- Rachel Brougham
Legacies of Learning and Development
Updated: Jan 27, 2021
Anyone at the University of Minnesota’s Earl E. Bakken Center for Spirituality & Healing will share that it’s hard to imagine the Center without Louise Delagran, director of the Learning Reesources Group, and Dianne Lev, director of development.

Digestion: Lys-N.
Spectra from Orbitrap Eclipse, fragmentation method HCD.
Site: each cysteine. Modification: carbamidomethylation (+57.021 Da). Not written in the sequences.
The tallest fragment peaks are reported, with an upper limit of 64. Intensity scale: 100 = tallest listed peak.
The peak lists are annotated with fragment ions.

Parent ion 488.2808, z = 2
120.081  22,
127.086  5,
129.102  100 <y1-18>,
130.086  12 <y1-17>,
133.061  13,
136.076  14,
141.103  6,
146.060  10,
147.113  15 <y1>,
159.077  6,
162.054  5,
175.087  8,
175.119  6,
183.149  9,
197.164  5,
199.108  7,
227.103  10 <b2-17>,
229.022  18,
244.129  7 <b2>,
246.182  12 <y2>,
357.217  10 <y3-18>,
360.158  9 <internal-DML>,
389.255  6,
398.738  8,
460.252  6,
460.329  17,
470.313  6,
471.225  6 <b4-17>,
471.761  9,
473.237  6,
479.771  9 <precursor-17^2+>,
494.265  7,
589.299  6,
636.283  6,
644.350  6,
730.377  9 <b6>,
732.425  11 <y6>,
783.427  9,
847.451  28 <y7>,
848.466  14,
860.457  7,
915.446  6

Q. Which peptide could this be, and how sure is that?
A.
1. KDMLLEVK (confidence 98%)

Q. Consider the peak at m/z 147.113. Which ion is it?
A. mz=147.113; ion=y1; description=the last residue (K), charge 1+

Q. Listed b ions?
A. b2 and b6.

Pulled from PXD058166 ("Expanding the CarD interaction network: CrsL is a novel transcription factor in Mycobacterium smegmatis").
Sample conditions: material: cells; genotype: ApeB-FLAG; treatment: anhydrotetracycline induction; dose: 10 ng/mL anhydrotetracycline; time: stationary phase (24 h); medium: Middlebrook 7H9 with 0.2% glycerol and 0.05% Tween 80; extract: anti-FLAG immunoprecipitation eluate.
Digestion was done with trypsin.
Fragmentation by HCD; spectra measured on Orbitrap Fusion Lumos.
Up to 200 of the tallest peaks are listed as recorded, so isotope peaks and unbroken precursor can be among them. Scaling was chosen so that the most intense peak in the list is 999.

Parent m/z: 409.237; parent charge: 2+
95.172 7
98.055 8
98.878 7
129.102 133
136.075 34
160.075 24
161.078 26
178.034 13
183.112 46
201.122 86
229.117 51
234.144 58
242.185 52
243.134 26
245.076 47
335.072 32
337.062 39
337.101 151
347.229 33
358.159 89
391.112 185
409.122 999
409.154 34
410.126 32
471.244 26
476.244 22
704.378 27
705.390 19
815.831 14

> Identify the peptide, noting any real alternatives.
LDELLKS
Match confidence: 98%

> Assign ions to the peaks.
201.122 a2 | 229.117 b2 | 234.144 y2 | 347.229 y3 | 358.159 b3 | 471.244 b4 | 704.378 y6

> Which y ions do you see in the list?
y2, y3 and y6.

After a combined 30 years of constant changes and challenges, both Delagran and Lev retired from their respective positions at the Center in January. However, the legacies these two women leave behind won’t be forgotten by their colleagues, as their extensive list of accomplishments have set the Center up for long-term success. “Both Dianne and Louise are the type of strong and intelligent women that inspire the younger generation. They’ve both been by my side as I accepted new challenges early on in my career,” said Dr. Megan Voss, Integrative Therapy Program director, Pediatric Blood and Marrow Transplant at the Masonic Children’s Hospital, and assistant professor at the Center. “These women leave big shoes to fill. At the same time, they have paved the way for so much incredible work that will continue.” Louise Delagran, a visionary